U.S. first lady Michelle Obama met with Chinese President Xi Jinping on Friday, the first day of her weeklong China visit, in a sign that the leaders of the world's two largest economies are seeking to build stronger bonds.
The formal meeting between Xi and Mrs. Obama, in the company of Xi's wife Peng Liyuan and the first lady's daughters and mother, took place in a state guesthouse after Mrs. Obama toured a Beijing high school and the former Imperial Palace with her host Peng.
“I cherish my sound working relationship and personal friendship I already established with your husband,” Xi said. “We stay in close touch between phone conversations and correspondence.”
Mrs. Obama thanked Xi for the warm reception for herself and her family. “We have had a wonderful first day here in China,” she told Xi.
The meeting was not on the first lady's official itinerary but was expected. “It is only logical for President Xi to meet her, because it is a matter of etiquette for the head of the household to meet the guest of his wife,” said Teng Jianqun, director of the American studies department at China Institute of International Studies. He added that Mrs. Obama likely served as a messenger on behalf of President Barack Obama.
Her China visit has been seen as a prelude to an upcoming meeting between Xi and Obama at a nuclear security summit in The Hague, when more thorny issues would be raised.
“She also made history as the first U.S. first lady to visit China independently,” Teng said.
Aides for Mrs. Obama have said the first lady is staying away from contentious issues but promote education and people-to-people exchanges during the seven-day, three-city visit.
Earlier in the day, Mrs. Obama excited students who were building robots and tried her hand at Chinese calligraphy at the Second High School Attached to Beijing Normal University in central Beijing. The elite school has 33 American exchange students, and some of its Chinese students aspire to study in the United States.
In a calligraphy class set up for Mrs. Obama's visit, the first lady practiced writing the Chinese character for “eternal” under the guidance of 16-year-old student Lu Yuhong.
“I'm nervous,” Mrs. Obama said. “Don't be nervous,” Peng replied in English.
Lu said he too was nervous, as well as “very excited.”
“But the first lady was so amicable. She was very approachable,” Lu said.
Peng also picked up the brush and wrote a four-character Chinese aphorism on virtues before presenting it to Mrs. Obama as a gift.
In another class, students showed the first lady small robots they had built, moving the devices with remote controls. One knee-high robot climbed over a pile of yellow plastic bricks.
“All the students that she met with, the Chinese students, spoke English and were able to explain to her in very fluent English what they were doing,” said Tina Tchen, Mrs. Obama's chief of staff. “And I think she found that very impressive, because we know it's something that we struggle with in the United States, about having our kids be able to be fluent in a second language by the time they get to high school.”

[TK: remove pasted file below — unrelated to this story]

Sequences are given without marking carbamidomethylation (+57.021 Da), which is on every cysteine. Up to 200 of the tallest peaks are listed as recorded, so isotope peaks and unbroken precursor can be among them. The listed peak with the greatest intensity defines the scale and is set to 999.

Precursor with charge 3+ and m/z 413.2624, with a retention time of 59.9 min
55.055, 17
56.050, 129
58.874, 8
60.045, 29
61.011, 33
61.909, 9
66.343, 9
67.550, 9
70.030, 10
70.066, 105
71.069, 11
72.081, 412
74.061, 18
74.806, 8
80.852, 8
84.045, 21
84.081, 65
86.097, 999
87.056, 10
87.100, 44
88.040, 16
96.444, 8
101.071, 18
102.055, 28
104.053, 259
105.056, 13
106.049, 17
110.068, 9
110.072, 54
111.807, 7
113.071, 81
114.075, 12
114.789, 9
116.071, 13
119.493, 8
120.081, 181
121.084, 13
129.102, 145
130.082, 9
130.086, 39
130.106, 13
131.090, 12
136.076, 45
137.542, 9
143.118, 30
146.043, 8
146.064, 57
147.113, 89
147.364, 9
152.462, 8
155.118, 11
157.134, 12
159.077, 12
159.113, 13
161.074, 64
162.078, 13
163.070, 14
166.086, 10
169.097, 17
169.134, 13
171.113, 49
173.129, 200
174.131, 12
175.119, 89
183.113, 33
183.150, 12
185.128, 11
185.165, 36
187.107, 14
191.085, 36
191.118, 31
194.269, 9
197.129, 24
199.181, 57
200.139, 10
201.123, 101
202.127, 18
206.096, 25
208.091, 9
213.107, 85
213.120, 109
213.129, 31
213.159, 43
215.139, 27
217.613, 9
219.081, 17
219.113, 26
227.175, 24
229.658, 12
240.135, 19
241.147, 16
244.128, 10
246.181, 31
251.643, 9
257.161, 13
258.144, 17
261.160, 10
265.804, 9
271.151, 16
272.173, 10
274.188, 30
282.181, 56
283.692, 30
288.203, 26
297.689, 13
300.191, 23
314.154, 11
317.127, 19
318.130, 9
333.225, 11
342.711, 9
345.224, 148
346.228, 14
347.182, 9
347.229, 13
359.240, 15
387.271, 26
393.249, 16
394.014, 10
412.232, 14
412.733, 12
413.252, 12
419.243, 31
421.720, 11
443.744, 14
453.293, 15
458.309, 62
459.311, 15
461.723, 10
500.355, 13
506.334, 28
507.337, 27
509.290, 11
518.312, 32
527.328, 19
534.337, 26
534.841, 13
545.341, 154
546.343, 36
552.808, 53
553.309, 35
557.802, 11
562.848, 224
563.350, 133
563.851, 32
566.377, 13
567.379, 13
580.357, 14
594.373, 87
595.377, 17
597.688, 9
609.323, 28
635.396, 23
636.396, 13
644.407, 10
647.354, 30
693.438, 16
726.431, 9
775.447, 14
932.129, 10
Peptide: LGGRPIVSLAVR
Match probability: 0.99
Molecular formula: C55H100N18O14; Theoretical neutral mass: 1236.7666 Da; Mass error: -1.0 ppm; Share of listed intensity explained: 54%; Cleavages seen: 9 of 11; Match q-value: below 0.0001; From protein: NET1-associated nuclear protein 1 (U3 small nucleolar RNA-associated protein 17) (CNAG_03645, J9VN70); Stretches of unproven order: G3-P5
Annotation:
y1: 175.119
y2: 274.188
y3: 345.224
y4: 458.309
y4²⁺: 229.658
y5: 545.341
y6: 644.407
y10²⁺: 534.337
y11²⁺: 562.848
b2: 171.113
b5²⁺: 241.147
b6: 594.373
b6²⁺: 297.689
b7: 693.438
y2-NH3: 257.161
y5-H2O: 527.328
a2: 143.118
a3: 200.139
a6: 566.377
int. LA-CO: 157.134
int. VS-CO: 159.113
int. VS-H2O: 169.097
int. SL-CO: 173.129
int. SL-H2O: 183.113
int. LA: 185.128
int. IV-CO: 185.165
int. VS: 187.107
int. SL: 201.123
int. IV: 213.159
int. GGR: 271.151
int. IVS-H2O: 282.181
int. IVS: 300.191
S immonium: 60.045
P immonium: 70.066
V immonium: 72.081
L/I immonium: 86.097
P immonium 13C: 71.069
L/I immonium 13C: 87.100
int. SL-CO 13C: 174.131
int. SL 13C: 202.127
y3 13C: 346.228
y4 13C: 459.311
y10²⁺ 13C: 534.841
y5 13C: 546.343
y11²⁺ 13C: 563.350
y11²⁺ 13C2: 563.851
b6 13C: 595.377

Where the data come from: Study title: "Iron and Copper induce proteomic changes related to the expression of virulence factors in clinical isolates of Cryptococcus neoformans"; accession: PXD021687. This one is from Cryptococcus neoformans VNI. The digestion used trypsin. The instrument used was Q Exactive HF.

Lu, the student, said he had bonded with American friends over a shared love of U.S. television, including his favorite series, “Agents of S.H.I.E.L.D.”
Among the six American exchange students attending the calligraphy class was Audrey Fritz, 17, at the exclusive Sidwell Friends School in Washington.
“It's been an amazing experience,” Fritz said of her time in China. “I have learned to be much more independent.”
Later in the morning, Peng went with Mrs. Obama to the former Imperial Palace in central Beijing. That was to be followed by a private dinner and a performance. On Saturday, the first lady was due to speak at Peking University and on Sunday visit the Great Wall.
At Peking University, Mrs. Obama plans to speak on the importance of free exchange of ideas, her aides said.
“I do think tomorrow she will talk about the value of the free exchange of ideas and the Internet, and how that, in her view, has made our country stronger; how even when you can be the object of criticism, as she and her husband have been, that that's not a system that she would change,” Tchen said.
White House aides have said they hope Mrs. Obama traveling with her daughters and mother can resonate with Chinese families who value multigenerational activities.
“China views Mrs. Obama's trip most positively,” said Shen Dingli, professor of international relations at Fudan University in Shanghai. “If she is humble and respectful, she will win the support from the Chinese public for building good relationships with the United States under the leadership of her husband.”
The Obama delegation is due to fly Monday to Xi'an, home to the famed Terra Cotta Warriors Museum, then visit a panda breeding facility outside Chengdu in the southwest.
This is the first lady's first trip to China.